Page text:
Popular tastes ebb and flow in all things. For everything from music and fashions to food and holiday destinations, interest and desirability will wane over time as people seek new ideas and experiences.

Just the same trends affect the motor industry, and in the early 1990s the love affair between motorists and large-scale SUVs was showing signs of coming to an end. Sales figures for the premium market showed people moving back to more conventional choices such as sedans and wagons.

Lexus had already made its mark as a disruptor in the auto business when it arrived on the scene in 1989. Now it saw another opportunity to challenge the status quo.

The foundations were laid for the RX, a Lexus model that has consistently delivered success and innovation. Not only did the RX create a new market segment, it also went on to become the first luxury market vehicle to feature a self-charging hybrid electric powertrain.

Just as much as traditional SUVs had qualities that strongly appealed to motorists, they also had their downsides, which meant vehicle owners had to make compromises. People liked the high driving position, the great all-round visibility, the perceived strength and stability, and the cool, rugged image of SUVs. The negatives were that they were awkward to drive around town, difficult to get in and out of, offered meagre fuel economy and handled poorly on the road.

Focusing on the positives and addressing the shortcomings, Lexus came up with a radical new concept – what came to be known as the luxury crossover. The thinking behind the RX’s development was distilled into a simple concept: it should as comfortable and powerful as a passenger car, and it should be capable of off-road driving like an SUV.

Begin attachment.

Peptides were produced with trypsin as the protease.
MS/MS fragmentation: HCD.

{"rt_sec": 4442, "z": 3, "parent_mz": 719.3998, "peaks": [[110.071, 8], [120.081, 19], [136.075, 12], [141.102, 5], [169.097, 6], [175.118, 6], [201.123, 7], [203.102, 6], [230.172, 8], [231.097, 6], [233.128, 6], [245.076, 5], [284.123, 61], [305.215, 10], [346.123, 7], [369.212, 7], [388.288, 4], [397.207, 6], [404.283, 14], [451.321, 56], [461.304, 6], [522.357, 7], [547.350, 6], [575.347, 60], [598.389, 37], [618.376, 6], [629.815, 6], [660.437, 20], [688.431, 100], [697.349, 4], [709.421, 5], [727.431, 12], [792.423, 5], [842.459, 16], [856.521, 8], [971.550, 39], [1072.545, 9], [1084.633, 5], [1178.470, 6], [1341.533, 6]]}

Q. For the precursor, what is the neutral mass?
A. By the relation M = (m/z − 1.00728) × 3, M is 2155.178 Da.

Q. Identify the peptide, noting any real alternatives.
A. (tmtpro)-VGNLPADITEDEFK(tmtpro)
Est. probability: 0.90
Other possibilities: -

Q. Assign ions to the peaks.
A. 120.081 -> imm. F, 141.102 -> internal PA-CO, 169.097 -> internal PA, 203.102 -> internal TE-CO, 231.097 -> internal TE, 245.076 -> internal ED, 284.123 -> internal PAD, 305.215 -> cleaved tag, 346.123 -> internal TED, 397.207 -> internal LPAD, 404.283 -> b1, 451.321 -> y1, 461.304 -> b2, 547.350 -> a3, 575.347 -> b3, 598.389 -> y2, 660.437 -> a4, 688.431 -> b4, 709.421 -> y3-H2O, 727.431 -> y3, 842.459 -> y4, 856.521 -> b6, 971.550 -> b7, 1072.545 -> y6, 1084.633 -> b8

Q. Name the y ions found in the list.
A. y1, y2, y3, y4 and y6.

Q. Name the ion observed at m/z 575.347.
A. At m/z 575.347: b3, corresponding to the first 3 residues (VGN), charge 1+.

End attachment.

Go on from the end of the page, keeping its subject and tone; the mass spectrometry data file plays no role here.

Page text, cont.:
Chief engineer Tsuneo Uchimoto explained: “Many car makers would simply have built a smaller version of (their large SUV) or perhaps adapted an existing truck or SUV platform. We were able to throw away the usual constraints and think of this new product not in traditional terms of pick-up or SUV or MPV or luxury sedan. Instead we could incorporate the most desirable attributes of all those vehicles.”

Lexus used a single, monocoque construction like that for a car. In fact, it built the RX on the same platform as its ES 300 mid-size sedan – at the time, its best-selling model in North America. The result was a lightweight but highly rigid vehicle that handled smoothly and stably, without the body roll associated with many taller SUVs. It also looked less like a workhorse, with more rounded and aerodynamically efficient styling.

Its dynamic prowess was supported by MacPherson strut suspension with anti-roll bars front and rear, while the use of active engine mounts reduced vibration for a more comfortable ride. Thanks to reduced ground clearance, getting in and out of the RX was an easier one-step action, compared to taller SUVs. The engine was also shared with the ES, a 3.0-litre V6 petrol unit, mounted transversely and matched to a four-speed automatic transmission. 

RX customers were given the choice of front or all-wheel drive to suit their driving needs and lifestyle. The AWD had genuine SUV ability, fitted with a viscous coupling in the centre differential that allowed a 50:50 split in drive torque between the front and rear axles. For even stronger performance off-road or in low-grip conditions, a Torsen limited-slip differential was also available. The RX was destined first for the American market and it made its world debut at the 1997 Chicago Auto Show, branded as an “SLV” (Sport Luxury Vehicle).